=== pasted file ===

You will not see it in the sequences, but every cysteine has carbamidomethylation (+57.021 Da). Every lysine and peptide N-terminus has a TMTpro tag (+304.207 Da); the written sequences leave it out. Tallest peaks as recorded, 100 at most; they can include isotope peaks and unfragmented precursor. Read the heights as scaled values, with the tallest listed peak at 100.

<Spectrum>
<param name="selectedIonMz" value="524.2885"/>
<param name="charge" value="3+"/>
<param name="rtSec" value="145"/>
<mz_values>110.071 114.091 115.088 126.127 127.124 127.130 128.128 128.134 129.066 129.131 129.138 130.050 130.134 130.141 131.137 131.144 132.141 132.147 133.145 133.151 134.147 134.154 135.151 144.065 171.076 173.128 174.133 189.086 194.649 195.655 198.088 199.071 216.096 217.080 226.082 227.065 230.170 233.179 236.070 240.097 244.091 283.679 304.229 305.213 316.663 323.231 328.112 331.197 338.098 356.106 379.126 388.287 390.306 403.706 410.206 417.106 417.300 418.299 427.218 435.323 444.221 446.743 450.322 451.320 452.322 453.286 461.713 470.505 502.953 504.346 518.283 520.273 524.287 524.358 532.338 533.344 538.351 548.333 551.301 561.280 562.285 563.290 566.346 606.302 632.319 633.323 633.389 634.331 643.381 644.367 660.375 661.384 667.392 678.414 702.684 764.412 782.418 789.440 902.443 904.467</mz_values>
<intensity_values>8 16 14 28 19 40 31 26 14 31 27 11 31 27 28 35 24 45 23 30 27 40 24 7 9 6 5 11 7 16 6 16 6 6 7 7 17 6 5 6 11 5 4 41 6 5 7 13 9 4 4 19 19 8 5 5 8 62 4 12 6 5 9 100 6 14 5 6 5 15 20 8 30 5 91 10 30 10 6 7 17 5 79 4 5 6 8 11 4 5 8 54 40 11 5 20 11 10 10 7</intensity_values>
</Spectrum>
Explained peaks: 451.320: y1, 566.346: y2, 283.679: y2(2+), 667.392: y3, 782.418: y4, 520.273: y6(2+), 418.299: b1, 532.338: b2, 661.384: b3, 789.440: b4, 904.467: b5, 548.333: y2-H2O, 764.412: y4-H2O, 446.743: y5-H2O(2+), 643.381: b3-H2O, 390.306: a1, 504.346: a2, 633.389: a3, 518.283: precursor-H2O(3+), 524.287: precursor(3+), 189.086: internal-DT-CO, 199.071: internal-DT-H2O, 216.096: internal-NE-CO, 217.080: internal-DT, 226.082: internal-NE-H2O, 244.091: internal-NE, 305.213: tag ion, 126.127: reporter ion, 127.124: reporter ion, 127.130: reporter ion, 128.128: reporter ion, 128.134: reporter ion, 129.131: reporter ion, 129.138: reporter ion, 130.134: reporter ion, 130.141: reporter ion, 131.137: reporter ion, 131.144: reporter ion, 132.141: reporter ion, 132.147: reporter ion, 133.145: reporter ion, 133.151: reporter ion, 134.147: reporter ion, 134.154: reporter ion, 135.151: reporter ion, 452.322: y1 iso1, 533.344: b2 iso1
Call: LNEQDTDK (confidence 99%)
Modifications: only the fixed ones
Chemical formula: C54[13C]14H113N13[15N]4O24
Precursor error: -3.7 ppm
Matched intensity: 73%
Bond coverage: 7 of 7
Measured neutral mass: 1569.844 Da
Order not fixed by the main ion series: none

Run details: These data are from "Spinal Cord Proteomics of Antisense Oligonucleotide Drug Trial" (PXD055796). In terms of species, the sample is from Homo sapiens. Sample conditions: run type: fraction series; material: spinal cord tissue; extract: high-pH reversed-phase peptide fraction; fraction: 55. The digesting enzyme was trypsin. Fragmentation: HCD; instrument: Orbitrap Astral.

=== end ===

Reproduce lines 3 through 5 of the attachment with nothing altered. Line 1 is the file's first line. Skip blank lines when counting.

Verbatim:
<param name="selectedIonMz" value="524.2885"/>
<param name="charge" value="3+"/>
<param name="rtSec" value="145"/>